Thursday, March 19, 2015

Stepping on a LEGO

Karl Smallwood of Today I Found Out investigated Why Does Stepping On A LEGO Hurt so Much? He starts by noting that the soles of the feet are highly sensitive, which helps us balance, and then he analyzes how much force stepping on a LEGO leads to. Here are the key paragraphs:

For an example, a standard 2×2 Lego brick has a surface area of roughly 2.25 centimetres squared (for the sake of simplicity we’ll ignore the studs, which certainly aren’t going to help matters for your foot anyway). Let’s say a person weighing 75 kilos (165 pounds or 734 Newtons) steps onto it.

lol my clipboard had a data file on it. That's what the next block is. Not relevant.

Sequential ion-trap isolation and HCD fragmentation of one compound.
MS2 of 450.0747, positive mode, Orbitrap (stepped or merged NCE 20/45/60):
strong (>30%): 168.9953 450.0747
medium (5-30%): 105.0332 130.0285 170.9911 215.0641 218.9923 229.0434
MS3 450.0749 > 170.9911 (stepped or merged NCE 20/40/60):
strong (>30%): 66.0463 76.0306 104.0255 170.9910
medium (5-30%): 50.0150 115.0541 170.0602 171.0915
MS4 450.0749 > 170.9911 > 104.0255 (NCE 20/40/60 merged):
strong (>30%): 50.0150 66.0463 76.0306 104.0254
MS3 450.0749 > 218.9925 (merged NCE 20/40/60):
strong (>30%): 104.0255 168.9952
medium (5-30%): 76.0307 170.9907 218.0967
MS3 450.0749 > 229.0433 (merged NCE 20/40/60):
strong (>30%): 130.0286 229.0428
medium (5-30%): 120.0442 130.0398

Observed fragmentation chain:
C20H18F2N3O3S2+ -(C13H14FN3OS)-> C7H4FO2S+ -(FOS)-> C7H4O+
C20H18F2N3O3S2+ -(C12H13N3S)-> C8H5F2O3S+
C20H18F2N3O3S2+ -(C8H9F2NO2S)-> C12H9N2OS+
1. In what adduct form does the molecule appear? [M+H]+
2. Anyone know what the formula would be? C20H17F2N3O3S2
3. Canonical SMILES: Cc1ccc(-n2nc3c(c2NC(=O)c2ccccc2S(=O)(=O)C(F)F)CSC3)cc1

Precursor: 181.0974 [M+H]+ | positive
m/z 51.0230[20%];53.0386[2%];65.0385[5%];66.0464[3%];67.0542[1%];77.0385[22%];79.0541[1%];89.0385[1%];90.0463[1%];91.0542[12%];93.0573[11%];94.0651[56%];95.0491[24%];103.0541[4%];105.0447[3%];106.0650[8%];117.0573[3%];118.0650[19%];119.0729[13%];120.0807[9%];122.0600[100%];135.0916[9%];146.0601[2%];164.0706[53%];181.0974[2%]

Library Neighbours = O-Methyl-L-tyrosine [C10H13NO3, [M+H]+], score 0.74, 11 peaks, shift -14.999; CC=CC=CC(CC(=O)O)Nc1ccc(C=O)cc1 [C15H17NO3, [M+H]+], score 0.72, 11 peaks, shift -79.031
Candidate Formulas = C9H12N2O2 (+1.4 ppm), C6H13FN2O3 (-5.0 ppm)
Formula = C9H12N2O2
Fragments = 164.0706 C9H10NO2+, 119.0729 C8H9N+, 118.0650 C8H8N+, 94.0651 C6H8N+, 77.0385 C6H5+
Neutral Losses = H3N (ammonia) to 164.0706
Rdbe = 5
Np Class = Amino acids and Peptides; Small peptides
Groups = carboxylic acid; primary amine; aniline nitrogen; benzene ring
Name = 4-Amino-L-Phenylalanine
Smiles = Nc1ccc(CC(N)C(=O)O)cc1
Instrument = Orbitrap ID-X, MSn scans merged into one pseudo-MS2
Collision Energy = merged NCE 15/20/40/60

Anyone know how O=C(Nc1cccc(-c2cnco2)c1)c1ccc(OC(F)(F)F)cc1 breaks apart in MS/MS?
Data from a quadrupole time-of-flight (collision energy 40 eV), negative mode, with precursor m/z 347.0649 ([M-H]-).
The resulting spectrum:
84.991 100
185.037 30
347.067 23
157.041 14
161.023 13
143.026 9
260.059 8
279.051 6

Now, the pressure on a given object is equal to the force applied divided by the area over which it is spread (P=F/A). So even if that 75 kilo person were just standing on the Lego with one foot, rather than having their foot accelerating downward at some rate as with walking, this gives us 734 N/0.000225 m2 = roughly 3,262,222 pascals of pressure! For reference, that is roughly 32 times standard atmospheric pressure, all suddenly forcing its knobbly, unforgiving way against one of the most sensitive regions of the body.

To illustrate, here's a cartoon by ILoveDoodle.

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